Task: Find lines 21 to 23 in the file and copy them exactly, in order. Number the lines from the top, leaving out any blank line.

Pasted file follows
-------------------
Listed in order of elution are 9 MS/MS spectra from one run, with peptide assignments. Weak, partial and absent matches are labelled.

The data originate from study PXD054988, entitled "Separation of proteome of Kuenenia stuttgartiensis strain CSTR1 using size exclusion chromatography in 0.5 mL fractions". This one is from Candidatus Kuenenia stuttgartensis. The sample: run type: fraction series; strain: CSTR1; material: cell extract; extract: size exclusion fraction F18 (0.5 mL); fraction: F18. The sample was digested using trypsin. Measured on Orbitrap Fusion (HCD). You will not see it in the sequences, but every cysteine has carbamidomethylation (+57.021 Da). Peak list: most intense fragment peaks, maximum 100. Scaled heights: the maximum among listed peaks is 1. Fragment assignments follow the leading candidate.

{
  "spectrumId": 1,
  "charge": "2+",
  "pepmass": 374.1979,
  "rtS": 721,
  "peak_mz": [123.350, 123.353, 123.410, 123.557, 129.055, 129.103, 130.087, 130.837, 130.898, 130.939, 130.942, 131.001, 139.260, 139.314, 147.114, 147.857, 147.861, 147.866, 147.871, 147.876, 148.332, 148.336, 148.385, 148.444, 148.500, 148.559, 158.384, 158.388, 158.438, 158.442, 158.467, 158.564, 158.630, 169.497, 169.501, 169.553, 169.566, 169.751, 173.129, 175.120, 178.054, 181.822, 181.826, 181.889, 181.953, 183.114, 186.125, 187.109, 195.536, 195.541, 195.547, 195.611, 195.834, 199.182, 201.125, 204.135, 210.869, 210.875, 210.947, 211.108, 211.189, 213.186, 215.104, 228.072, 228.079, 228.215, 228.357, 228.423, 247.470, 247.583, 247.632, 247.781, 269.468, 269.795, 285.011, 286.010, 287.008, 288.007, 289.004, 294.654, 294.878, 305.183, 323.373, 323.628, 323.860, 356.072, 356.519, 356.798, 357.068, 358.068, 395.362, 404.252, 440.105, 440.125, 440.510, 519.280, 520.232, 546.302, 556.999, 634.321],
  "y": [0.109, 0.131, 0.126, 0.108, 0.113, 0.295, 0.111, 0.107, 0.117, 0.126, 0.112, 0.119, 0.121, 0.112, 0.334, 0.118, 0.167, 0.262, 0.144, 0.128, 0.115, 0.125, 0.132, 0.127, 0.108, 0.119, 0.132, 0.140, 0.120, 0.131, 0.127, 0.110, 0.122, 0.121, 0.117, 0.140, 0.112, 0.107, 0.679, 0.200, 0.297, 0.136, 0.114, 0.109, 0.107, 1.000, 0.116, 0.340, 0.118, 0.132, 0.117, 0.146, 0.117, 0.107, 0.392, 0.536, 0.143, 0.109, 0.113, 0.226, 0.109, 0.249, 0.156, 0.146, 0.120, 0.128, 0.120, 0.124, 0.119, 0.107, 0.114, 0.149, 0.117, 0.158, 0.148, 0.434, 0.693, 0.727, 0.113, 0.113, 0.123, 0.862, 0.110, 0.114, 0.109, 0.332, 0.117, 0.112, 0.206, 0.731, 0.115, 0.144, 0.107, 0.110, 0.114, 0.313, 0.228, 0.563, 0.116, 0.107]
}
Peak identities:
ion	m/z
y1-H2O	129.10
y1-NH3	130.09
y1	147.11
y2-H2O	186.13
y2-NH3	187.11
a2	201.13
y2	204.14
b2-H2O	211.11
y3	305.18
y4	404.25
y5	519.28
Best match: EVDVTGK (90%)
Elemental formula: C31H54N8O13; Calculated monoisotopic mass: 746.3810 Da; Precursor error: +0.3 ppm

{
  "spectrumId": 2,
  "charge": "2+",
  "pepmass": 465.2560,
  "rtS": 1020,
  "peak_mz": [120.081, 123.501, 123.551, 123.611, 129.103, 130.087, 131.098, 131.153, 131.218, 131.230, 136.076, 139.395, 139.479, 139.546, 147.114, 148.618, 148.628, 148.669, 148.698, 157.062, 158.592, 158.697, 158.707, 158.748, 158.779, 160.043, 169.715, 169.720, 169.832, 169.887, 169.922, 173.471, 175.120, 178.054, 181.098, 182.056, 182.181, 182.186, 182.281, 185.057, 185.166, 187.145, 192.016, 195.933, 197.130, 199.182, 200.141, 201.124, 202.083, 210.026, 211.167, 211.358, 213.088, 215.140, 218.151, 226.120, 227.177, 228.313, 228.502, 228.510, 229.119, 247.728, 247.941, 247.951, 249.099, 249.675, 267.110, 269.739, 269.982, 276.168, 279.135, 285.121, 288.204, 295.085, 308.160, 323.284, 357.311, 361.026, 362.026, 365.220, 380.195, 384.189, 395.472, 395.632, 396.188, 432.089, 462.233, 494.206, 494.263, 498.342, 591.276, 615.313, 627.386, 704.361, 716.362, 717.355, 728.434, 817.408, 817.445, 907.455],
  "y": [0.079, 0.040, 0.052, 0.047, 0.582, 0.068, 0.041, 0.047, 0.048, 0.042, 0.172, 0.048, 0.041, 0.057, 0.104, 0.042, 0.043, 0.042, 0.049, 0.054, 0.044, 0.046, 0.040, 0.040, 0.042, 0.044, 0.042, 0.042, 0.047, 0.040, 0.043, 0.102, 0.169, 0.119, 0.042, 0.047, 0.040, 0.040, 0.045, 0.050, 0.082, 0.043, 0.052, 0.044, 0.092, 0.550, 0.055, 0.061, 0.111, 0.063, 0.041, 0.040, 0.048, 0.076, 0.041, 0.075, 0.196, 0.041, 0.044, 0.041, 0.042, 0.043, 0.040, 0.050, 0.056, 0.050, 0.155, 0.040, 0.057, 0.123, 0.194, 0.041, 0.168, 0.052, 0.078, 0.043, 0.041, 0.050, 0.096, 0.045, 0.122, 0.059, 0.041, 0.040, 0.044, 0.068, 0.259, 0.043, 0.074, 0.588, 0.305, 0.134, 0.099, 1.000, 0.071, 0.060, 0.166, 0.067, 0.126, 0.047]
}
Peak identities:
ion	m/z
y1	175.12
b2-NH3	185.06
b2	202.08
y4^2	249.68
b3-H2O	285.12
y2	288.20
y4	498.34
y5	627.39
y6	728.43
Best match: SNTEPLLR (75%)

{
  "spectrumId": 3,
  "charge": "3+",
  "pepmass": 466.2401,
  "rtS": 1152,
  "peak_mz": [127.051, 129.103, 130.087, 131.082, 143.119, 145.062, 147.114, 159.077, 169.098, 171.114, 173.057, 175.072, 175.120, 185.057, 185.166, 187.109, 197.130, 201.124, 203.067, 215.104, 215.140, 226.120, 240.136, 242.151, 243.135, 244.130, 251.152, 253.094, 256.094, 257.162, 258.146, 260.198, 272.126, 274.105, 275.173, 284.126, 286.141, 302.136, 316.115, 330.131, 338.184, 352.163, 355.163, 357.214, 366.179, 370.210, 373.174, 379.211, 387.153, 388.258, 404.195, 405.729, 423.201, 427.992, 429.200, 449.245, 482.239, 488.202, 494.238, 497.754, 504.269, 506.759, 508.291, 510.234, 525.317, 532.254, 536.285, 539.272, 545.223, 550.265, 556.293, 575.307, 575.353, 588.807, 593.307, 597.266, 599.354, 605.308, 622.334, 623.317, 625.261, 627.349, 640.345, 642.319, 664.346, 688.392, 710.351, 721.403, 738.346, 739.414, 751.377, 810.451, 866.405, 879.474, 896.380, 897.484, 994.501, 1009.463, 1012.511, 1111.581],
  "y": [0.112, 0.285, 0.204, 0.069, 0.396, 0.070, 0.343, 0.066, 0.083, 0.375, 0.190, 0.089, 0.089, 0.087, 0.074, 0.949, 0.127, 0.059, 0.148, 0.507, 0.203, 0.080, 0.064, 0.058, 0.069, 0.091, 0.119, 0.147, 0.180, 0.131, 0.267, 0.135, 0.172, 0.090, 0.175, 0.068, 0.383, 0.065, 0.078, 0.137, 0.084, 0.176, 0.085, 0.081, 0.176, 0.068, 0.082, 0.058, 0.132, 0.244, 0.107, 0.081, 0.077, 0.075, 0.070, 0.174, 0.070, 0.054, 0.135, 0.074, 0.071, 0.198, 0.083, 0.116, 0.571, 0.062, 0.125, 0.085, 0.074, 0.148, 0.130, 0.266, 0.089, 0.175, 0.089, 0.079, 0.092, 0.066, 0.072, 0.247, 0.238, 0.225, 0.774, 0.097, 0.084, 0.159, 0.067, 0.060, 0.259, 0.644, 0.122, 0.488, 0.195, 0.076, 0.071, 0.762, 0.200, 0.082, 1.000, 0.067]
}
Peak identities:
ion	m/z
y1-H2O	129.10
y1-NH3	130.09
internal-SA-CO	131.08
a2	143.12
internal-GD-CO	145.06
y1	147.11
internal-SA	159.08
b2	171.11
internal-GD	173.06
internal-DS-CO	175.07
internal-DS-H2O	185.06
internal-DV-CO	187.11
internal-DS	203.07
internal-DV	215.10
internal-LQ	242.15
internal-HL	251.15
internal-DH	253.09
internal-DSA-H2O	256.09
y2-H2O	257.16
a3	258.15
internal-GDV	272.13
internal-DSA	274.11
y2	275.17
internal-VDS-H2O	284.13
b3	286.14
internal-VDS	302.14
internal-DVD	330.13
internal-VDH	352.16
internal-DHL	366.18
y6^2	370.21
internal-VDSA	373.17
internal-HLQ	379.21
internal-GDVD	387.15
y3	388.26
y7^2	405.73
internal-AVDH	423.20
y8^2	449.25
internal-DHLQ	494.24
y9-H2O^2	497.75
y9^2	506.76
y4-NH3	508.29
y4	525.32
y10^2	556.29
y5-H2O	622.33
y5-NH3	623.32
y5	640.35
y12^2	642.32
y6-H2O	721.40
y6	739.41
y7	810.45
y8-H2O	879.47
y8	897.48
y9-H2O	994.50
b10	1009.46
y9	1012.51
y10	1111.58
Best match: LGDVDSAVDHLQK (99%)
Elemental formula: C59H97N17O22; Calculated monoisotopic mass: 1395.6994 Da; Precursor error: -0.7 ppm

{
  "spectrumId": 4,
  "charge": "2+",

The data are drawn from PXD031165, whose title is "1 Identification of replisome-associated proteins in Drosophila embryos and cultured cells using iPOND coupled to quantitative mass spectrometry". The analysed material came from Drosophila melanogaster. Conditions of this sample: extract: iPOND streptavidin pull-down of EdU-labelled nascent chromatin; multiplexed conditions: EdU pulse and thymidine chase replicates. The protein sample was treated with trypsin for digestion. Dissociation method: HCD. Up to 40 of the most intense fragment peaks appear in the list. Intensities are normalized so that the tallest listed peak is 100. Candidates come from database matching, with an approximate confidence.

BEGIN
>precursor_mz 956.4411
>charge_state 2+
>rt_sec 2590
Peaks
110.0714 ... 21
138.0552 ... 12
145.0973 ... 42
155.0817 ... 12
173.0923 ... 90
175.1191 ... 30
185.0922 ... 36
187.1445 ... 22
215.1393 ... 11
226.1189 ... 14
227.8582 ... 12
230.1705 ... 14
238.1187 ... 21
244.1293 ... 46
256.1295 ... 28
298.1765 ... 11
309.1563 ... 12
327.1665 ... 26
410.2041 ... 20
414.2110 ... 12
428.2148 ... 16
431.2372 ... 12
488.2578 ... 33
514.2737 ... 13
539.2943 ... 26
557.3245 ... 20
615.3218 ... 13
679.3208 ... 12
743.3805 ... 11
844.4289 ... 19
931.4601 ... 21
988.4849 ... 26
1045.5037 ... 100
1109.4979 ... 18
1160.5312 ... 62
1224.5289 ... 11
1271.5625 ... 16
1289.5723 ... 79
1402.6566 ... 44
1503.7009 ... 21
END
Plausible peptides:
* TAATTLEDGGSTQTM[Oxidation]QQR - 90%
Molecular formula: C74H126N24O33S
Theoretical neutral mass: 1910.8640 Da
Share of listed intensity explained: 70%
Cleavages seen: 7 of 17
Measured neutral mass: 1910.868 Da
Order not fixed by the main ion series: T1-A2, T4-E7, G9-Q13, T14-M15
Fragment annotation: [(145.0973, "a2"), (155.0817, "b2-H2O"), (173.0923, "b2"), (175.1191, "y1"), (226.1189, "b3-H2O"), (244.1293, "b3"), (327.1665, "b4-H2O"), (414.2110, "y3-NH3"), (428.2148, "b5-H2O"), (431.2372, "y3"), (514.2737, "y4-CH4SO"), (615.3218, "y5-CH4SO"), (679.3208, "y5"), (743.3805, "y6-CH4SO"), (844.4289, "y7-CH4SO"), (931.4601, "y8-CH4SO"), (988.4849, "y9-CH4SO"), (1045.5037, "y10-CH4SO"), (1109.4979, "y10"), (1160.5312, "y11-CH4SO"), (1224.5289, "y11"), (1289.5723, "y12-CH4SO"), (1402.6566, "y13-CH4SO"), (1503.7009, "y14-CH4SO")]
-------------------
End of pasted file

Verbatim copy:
y3	305.18
y4	404.25
y5	519.28